As bulldozers rolled into Kant Enclave to demolish 14 structures, residents declared April 1 a ‘Black Day’, stating in a press release that “for the first time in India’s history, an authorised and licensed residential colony is being demolished”.
“People are being evicted and their houses are being destroyed, after having registered their sale deeds, paying stamp duty and other fees, getting their building plans approved, and paying house tax for many years. We feel betrayed as the authority which is supposed to protect us is ordering the demolition of our homes,” stated residents, adding that the demolition would lead to “steel and concrete rubble”, land that is “unsuitable for planting trees”, and create a “wasteland” suitable for “illicit activities”.
“Equality before the law requires that all construction on PLPA (Punjab Land Preservation Act) land receives the same treatment. Kant Enclave alone cannot be targeted for demolition,” stated residents.
For people still residing in the structures that remain standing in Kant Enclave, at least until July 31, the future is uncertain, but many admit that they have pinned their hopes on the amendment to the PLPA that was passed in the Vidhan Sabha in February, but remains in limbo following a stay on its implementation by the Supreme Court.
The aspect of PLPA amendment that pertains to Kant Enclave is the provision that “certain land”, including those falling in “final development plans”, any other “town improvement plans or schemes”, and “lands forming part of any public infrastructure”, be excluded from the ambit of the Act.
R Juneja, who purchased a plot in the locality 25 years ago, is among those relying on this amendment for relief.
“The Haryana government has passed the PLPA bill in the Vidhan Sabha, which excluded areas covered by approved development schemes. This is not anti-environment but rather a step in the direction of balancing the need to preserve forest cover with that of securing housing and other infrastructure for the people staying in Haryana,” he said.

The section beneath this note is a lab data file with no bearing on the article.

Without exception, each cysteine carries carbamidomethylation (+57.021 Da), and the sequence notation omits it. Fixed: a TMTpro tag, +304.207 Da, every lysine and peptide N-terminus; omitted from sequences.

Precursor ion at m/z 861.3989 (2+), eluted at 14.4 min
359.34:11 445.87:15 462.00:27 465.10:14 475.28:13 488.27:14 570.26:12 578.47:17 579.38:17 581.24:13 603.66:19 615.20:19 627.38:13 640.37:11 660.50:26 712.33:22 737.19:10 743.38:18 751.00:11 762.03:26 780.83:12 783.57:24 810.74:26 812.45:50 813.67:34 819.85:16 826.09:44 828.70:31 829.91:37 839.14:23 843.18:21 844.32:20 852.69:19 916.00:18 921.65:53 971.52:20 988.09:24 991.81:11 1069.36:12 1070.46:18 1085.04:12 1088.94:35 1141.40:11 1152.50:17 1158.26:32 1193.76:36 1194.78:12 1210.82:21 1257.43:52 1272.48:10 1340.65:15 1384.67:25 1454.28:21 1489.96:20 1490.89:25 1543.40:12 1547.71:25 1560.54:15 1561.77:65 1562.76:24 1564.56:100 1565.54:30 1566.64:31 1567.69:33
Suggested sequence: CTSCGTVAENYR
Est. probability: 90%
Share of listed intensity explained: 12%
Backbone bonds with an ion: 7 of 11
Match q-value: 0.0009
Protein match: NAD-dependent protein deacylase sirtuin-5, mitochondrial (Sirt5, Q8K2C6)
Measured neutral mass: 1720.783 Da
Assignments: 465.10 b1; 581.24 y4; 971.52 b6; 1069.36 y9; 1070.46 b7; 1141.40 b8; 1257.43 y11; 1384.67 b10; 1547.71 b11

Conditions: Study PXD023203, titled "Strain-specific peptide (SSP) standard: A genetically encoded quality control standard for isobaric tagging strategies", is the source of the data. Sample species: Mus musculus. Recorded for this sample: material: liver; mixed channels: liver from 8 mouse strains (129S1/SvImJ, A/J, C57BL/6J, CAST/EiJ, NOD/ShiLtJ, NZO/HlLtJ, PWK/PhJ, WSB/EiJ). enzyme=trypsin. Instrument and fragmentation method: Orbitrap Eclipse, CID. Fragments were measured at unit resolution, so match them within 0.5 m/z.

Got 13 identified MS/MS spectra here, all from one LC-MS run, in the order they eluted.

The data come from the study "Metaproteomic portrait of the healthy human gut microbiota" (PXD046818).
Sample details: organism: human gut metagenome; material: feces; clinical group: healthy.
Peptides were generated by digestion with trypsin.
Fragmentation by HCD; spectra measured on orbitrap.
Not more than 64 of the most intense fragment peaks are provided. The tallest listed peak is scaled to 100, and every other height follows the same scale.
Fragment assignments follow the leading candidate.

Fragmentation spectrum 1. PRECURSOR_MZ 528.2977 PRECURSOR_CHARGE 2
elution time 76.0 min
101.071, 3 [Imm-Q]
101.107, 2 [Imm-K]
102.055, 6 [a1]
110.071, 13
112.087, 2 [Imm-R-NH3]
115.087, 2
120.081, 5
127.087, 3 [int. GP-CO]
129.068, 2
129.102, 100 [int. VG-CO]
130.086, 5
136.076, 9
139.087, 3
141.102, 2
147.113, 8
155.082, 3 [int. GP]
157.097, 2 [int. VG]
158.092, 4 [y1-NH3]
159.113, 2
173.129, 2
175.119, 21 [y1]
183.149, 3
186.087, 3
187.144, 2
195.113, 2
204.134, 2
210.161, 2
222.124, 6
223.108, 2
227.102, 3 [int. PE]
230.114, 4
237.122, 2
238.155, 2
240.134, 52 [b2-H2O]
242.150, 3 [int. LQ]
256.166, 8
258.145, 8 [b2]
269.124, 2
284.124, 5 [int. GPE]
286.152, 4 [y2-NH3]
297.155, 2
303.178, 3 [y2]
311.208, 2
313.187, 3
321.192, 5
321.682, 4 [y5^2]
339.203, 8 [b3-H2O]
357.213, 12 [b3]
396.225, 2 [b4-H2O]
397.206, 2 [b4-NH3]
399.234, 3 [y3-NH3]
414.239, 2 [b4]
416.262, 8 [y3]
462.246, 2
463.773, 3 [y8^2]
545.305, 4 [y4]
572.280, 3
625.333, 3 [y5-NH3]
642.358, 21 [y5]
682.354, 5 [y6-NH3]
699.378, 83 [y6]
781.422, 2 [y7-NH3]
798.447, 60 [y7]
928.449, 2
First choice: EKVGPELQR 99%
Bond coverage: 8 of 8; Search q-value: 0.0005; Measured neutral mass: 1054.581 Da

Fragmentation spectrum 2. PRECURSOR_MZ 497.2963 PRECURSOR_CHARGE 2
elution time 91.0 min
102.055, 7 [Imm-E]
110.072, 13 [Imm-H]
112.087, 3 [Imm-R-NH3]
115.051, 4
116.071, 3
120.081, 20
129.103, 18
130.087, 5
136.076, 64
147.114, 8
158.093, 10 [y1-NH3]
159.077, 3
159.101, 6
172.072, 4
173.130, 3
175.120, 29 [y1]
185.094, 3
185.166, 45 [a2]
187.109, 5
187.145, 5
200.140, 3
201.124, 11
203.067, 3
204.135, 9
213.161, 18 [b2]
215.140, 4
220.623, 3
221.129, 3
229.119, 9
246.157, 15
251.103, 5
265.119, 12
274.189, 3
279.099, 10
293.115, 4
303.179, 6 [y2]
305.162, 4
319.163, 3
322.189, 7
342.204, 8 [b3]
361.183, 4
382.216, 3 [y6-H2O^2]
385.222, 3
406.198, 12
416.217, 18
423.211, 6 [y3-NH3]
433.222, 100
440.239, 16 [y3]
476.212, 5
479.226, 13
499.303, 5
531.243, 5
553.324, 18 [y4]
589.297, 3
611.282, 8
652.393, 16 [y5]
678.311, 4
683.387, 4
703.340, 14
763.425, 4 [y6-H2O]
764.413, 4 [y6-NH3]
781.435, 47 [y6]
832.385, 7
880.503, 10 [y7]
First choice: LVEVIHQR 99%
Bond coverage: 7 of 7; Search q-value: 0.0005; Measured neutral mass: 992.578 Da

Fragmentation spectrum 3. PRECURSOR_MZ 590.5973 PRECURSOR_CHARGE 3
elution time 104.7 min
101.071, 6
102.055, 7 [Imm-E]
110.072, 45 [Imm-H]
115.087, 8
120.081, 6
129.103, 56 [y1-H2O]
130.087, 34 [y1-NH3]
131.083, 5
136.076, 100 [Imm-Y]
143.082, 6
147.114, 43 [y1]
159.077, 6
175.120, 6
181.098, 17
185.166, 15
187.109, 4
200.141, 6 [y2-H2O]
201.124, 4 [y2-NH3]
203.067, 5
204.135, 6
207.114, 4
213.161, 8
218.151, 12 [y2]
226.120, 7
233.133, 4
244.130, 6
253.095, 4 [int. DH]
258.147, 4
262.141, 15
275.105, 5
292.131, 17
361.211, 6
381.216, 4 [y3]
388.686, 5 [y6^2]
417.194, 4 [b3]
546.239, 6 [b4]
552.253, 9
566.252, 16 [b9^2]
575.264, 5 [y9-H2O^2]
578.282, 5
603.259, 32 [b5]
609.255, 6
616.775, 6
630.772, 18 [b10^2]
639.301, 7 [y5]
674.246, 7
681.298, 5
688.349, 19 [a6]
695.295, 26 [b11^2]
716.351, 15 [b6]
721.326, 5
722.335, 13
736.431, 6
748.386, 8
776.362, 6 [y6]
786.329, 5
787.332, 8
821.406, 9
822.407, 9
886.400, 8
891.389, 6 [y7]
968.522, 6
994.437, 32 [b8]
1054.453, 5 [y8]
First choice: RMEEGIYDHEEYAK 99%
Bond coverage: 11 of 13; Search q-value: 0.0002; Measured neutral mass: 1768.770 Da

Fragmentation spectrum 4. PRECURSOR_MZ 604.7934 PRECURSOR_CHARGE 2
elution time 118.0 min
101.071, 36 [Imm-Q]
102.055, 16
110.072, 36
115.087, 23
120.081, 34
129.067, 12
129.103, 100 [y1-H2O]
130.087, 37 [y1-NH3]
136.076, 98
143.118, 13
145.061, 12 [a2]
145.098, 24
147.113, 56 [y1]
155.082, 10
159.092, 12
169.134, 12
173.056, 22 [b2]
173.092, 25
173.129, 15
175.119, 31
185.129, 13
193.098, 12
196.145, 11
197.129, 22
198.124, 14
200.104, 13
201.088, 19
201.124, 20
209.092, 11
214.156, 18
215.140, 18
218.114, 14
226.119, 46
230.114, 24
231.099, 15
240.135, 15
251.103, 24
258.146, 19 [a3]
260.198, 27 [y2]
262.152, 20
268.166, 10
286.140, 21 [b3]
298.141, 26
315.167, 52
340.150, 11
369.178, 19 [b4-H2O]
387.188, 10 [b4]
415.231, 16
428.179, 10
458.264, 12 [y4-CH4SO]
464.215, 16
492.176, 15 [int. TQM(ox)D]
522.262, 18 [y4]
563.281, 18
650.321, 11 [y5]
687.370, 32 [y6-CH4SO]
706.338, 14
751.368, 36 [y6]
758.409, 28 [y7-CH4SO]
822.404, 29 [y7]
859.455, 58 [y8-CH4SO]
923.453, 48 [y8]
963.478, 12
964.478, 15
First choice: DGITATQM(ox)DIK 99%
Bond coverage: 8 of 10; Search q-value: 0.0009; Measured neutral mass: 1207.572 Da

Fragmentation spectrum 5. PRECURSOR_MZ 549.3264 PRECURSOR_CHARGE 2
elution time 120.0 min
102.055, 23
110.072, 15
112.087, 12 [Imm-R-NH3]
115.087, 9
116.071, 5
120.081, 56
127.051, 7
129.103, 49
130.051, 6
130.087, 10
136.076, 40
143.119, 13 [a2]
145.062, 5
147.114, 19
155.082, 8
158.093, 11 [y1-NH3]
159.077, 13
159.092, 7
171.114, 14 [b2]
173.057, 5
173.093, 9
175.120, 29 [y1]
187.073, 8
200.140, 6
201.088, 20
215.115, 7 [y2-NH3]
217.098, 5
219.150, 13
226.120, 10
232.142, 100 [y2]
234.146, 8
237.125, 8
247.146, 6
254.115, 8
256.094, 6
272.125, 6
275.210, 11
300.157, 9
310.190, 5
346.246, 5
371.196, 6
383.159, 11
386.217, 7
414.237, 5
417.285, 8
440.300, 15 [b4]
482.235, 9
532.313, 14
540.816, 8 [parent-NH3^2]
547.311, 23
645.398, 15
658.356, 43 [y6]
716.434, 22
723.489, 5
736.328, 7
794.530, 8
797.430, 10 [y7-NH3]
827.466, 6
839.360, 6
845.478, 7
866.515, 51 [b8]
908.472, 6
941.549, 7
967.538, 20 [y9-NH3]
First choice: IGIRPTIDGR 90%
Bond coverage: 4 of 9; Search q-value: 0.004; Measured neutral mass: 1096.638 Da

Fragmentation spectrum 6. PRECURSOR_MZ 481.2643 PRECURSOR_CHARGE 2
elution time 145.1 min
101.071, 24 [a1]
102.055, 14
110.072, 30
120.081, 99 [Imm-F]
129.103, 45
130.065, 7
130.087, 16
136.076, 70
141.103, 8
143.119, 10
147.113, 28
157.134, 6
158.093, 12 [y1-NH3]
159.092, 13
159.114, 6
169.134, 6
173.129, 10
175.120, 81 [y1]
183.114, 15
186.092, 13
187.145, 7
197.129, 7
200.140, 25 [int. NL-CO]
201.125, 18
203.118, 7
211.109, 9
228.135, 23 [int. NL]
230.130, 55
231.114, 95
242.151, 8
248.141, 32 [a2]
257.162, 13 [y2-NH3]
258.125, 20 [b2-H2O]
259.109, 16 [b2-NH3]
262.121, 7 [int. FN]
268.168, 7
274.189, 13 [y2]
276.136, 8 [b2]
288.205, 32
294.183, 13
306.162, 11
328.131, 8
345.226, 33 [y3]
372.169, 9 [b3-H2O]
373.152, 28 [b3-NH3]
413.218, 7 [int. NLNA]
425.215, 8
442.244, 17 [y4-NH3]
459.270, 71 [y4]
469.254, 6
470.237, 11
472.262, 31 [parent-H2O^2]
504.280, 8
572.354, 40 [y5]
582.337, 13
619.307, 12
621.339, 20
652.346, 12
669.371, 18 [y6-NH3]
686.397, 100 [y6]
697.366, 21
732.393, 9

Brigadier M B Anand, who also owns a house, said, “The Supreme Court, in its order, recognised that we have been deceived and stated that if we are not satisfied with the compensation on offer, we can file civil suits to get a fair value. I want to file a suit but how can any court decide the fair value of the house if the material evidence is destroyed? Our appeal is that the authorities not take any coercive action until the issue of fair compensation is settled.”
Environmentalists, meanwhile, expressed hope that the demolition was a sign that the Haryana government has realised the value of the Aravallis.
“We hope the government now realises that the Aravallis are the only remaining forests in South Haryana and need to be protected. We hope the government will withdraw the PLPA amendment bill, which is nothing but an attempt to repeal the PLPA in urban areas,” environmentalist Chetan Agarwal said.
“Kant Enclave was floated on Aravalli commonlands that was distributed to private interests through dubious revenue department orders. The rightful owner of the land is the panchayat and its successor, the Municipal Corporation Faridabad (MCF). The MCF must get this Aravalli common land back into public ownership,” he said.
The matter dates back to September 11, 2018, when the Supreme Court recognised the area as ‘forest’ and ordered demolition of structures built after 1992 by December 31.
This deadline had been extended to March 31, 2019, after residents approached the court, with the deadline being further extended to July 31 for those willing to submit an affidavit stating they would vacate the premises by that date.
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